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Point shooting and old movies

Discussion in 'Handguns: General Discussion' started by bersaguy, Nov 29, 2019.

  1. bersaguy

    bersaguy Member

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    Recently I've seen two things that have piqued my interest in how shooting techniques have changed over the years. One was a segment from lucky gunner on DAO revolvers which has a short bit in it about training FBI agents to point shoot from the hip.

    And the other was the Nextflix show "The Irishman" DeNero's character would fire his revolver like I've seen many do in old gangster movies from the 30s and 40s. Kind of extending the hand out, firing at almost full extension, recoiling back and pushing forward again. Now, I always figured this was a Hollywood trope, over compensating for the lack of recoil offered by flashy blanks used in movie production. My question is, was this ever actually a thing? Was this like holding a Glock sideways or C-clamping an AR15? Kind of a style of shooting that has just fallen out of favor
     
  2. RevolvingGarbage

    RevolvingGarbage Member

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    Point shooting using your hand/the gun as an indexing point while keeping the target in focus has always been an effective method of quickly aiming a firearm at close range. It's an absolutely vital skill to hone, in my opinion.

    Relating to old guns and things people believe are outdated:

    Those tiny sights on old revolvers? They aren't useless. If you have time to be precise, they are far superior to big block sights because you can more clearly see your front sight against a small point on your target.


    If you dont have time? You never look at that tiny rear sight. You bring the gun up just under your line of sight, keep your target in focus, and that big half moon front sight in combination with the natural shape of a pistol makes for a clear Indexing point like a triangle. Target goes above this "triangle", trigger gets squeezed and you make nice fast hits on the target.
     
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  3. ATLDave

    ATLDave Member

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    Yes, sort of. You have to remember that repeating/self-loading pistols were a comparatively new thing in the early 20th century. There was a lot of carry-over from the days of single-shot pistols. If your pistol only has one shot, then recoil management is a non-issue. What matters is putting that single shot where you want it. With no recoil control constraints, it's pretty easy and tempting to get into a "free recoil" kind of shooting where you grip softly and let the gun move as it wants after dropping the trigger.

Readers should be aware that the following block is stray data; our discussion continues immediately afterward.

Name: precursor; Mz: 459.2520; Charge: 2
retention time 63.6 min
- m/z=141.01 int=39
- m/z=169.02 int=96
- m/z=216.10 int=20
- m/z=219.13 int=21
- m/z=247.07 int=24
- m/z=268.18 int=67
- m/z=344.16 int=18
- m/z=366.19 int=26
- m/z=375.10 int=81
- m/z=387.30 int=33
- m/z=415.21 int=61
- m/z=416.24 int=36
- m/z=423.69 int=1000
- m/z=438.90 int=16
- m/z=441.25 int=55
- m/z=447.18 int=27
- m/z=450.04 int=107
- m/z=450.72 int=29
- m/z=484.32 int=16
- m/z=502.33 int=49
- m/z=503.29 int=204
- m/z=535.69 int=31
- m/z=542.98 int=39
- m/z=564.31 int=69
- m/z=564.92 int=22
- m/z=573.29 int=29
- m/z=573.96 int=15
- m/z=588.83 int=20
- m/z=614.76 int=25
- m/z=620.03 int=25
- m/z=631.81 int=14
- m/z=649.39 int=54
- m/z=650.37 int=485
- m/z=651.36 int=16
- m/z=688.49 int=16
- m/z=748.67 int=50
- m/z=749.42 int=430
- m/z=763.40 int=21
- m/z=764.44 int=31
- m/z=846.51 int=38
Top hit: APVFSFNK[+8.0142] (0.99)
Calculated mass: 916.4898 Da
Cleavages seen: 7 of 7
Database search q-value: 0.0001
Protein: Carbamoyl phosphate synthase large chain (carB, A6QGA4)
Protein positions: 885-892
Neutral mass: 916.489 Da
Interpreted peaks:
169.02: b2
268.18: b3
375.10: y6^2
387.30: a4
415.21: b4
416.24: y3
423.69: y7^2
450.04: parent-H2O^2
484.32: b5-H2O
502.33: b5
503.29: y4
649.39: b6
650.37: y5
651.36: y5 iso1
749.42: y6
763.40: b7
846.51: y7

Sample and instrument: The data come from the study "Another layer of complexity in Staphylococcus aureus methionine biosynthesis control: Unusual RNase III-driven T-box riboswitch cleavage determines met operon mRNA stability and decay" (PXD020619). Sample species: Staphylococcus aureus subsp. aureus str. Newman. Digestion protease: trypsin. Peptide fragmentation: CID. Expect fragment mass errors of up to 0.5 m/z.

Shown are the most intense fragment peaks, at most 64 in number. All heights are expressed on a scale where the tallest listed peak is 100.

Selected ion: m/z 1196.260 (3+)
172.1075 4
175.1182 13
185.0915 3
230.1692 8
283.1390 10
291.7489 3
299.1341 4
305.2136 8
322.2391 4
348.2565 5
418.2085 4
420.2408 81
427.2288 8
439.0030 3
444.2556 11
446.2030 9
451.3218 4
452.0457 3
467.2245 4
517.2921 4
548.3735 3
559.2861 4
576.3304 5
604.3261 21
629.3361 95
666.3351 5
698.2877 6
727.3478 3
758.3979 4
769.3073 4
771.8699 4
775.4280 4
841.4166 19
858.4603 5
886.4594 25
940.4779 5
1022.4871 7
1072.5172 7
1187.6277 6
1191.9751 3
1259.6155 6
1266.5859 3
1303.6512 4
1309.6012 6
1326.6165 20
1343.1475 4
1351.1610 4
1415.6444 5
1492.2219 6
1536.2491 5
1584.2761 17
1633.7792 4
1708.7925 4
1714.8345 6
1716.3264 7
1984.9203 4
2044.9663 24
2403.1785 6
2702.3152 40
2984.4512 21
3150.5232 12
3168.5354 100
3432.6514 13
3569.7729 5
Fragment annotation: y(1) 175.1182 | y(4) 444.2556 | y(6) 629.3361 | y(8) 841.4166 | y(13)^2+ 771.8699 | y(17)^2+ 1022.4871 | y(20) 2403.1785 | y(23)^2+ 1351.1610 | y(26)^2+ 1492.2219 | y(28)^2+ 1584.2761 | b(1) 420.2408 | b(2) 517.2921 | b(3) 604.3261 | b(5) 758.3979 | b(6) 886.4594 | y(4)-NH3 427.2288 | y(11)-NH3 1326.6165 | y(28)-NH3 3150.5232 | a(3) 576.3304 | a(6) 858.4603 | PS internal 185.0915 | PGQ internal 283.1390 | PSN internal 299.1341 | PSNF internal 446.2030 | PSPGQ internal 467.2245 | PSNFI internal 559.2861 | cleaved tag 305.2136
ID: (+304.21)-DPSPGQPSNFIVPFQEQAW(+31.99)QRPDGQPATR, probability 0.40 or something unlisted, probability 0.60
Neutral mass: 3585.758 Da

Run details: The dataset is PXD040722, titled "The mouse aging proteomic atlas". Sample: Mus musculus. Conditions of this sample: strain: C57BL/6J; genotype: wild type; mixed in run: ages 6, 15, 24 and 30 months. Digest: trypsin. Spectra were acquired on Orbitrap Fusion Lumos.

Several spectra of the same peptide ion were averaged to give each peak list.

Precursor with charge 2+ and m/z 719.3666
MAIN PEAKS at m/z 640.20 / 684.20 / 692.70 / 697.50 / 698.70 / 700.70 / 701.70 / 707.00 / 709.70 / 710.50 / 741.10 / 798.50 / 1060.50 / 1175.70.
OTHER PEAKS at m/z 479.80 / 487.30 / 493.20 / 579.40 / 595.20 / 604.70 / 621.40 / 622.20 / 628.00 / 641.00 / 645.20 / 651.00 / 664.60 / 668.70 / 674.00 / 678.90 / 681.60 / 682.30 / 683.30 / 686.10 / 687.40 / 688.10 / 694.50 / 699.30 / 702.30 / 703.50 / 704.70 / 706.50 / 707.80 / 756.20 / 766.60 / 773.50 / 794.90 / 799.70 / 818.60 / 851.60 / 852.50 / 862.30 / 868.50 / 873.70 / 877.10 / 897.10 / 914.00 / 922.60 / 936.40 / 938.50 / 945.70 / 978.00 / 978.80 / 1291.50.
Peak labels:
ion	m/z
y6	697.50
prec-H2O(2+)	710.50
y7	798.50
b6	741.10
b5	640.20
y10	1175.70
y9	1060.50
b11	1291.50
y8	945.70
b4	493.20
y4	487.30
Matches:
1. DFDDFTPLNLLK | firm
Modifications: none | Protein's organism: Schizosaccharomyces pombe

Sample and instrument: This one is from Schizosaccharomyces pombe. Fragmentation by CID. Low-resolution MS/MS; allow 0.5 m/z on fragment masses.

After WWII, the invention of the "practical" handgun games dramatically altered handgun shooting techniques. Because different styles/approaches were being tested against one another*, and because they were being tested as to both speed and accuracy, it quickly became apparent what worked best.

    • First they learned that you should get both hands on the gun.
    • Then they learned that paying attention to recoil control by applying significant force to the gun was important.**
    • A decade or two later, they learned that turning sideways doesn't help you shoot a pistol.
    • They learned that sights get used in different ways for different target distances/difficulties.
    • They learned that it's better to apply force relatively high up on the gun than lower down.
    The old stuff is interesting as history. It is not useful for learning how to do things optimally.

    *As opposed to say, bullseye, where a one-handed approach is dictated by rule.
    ** At first they did this with opposing push-pull forces. Later developments proved this not to be quite as good as other ways of applying force.
     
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  4. 25-5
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    25-5 Contributing Member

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    Point shooting was the innovation of William Fairbairn (Fairbairn-Sykes fighting knife). A shooting technique he instructed the
    fledgling OSS training in Canada just before WWII.
     
  5. bersaguy

    bersaguy Member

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    So, I tried a bit of this at the range today. I had a cz75, Taurus TCP, and a Ruger security six. Did some drills one handed point shooting, just bringing the gun up off the bench, focusing on the target and just looking over the sights. I tried rapid fire, 6 shot strings at 7 yards. The cz75 was the worst of the bunch, resulting in a group quite low and to the right, the TCP faired better, about a 8" group, pretty much covering the man sized silhouette. The Ruger however, with 38spl, shooting double action, consistently resulted in about a 4" group to center mass. Now, with each of these firearms at this distance I can tear ragged holes in the center of the target when using the sights...I was not expecting the revolver to do so well without aiming. Tried it once with 357 rounds...that didn't work so well...too much recoil for one handed, double action rapid fire. But with 38's that was a very natural pointer and very easy to put hits in the engine room quickly. That may become the new nightstand gun.